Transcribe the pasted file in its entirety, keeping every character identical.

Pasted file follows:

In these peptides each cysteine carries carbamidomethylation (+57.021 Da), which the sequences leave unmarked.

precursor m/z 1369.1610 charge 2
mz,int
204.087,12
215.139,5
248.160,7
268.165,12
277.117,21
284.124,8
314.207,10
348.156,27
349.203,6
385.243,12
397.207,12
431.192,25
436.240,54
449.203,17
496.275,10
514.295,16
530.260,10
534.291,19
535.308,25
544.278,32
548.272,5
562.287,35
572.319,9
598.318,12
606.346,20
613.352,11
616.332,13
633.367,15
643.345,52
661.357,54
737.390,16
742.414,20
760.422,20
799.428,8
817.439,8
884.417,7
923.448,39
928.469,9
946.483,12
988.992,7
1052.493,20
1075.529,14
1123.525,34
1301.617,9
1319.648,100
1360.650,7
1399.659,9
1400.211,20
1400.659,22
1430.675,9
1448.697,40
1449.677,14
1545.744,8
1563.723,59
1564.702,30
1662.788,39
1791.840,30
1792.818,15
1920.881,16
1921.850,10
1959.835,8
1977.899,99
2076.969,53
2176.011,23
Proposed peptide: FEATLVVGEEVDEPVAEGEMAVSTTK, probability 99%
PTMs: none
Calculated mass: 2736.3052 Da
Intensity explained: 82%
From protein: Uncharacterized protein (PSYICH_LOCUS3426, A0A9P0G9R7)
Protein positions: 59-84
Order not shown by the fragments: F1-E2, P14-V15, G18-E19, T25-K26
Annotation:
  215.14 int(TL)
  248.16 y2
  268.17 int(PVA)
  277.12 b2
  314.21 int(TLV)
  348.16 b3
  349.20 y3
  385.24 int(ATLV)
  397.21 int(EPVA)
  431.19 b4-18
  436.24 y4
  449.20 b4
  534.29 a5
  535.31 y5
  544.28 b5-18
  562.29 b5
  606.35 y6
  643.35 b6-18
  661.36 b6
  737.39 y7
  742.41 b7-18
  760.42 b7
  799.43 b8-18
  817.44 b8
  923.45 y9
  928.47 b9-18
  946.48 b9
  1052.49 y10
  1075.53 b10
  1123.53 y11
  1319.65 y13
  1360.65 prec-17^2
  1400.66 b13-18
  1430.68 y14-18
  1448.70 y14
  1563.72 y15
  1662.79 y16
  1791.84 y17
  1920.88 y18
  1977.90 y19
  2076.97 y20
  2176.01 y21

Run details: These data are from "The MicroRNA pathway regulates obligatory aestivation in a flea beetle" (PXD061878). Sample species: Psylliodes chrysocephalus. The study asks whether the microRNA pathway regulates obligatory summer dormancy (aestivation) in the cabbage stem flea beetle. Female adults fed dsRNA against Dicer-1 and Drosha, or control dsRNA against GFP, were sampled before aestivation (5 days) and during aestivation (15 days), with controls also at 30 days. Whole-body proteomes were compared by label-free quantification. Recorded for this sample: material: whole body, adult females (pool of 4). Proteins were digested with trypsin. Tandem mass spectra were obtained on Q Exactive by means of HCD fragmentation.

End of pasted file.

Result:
In these peptides each cysteine carries carbamidomethylation (+57.021 Da), which the sequences leave unmarked.

precursor m/z 1369.1610 charge 2
mz,int
204.087,12
215.139,5
248.160,7
268.165,12
277.117,21
284.124,8
314.207,10
348.156,27
349.203,6
385.243,12
397.207,12
431.192,25
436.240,54
449.203,17
496.275,10
514.295,16
530.260,10
534.291,19
535.308,25
544.278,32
548.272,5
562.287,35
572.319,9
598.318,12
606.346,20
613.352,11
616.332,13
633.367,15
643.345,52
661.357,54
737.390,16
742.414,20
760.422,20
799.428,8
817.439,8
884.417,7
923.448,39
928.469,9
946.483,12
988.992,7
1052.493,20
1075.529,14
1123.525,34
1301.617,9
1319.648,100
1360.650,7
1399.659,9
1400.211,20
1400.659,22
1430.675,9
1448.697,40
1449.677,14
1545.744,8
1563.723,59
1564.702,30
1662.788,39
1791.840,30
1792.818,15
1920.881,16
1921.850,10
1959.835,8
1977.899,99
2076.969,53
2176.011,23
Proposed peptide: FEATLVVGEEVDEPVAEGEMAVSTTK, probability 99%
PTMs: none
Calculated mass: 2736.3052 Da
Intensity explained: 82%
From protein: Uncharacterized protein (PSYICH_LOCUS3426, A0A9P0G9R7)
Protein positions: 59-84
Order not shown by the fragments: F1-E2, P14-V15, G18-E19, T25-K26
Annotation:
  215.14 int(TL)
  248.16 y2
  268.17 int(PVA)
  277.12 b2
  314.21 int(TLV)
  348.16 b3
  349.20 y3
  385.24 int(ATLV)
  397.21 int(EPVA)
  431.19 b4-18
  436.24 y4
  449.20 b4
  534.29 a5
  535.31 y5
  544.28 b5-18
  562.29 b5
  606.35 y6
  643.35 b6-18
  661.36 b6
  737.39 y7
  742.41 b7-18
  760.42 b7
  799.43 b8-18
  817.44 b8
  923.45 y9
  928.47 b9-18
  946.48 b9
  1052.49 y10
  1075.53 b10
  1123.53 y11
  1319.65 y13
  1360.65 prec-17^2
  1400.66 b13-18
  1430.68 y14-18
  1448.70 y14
  1563.72 y15
  1662.79 y16
  1791.84 y17
  1920.88 y18
  1977.90 y19
  2076.97 y20
  2176.01 y21

Run details: These data are from "The MicroRNA pathway regulates obligatory aestivation in a flea beetle" (PXD061878). Sample species: Psylliodes chrysocephalus. The study asks whether the microRNA pathway regulates obligatory summer dormancy (aestivation) in the cabbage stem flea beetle. Female adults fed dsRNA against Dicer-1 and Drosha, or control dsRNA against GFP, were sampled before aestivation (5 days) and during aestivation (15 days), with controls also at 30 days. Whole-body proteomes were compared by label-free quantification. Recorded for this sample: material: whole body, adult females (pool of 4). Proteins were digested with trypsin. Tandem mass spectra were obtained on Q Exactive by means of HCD fragmentation.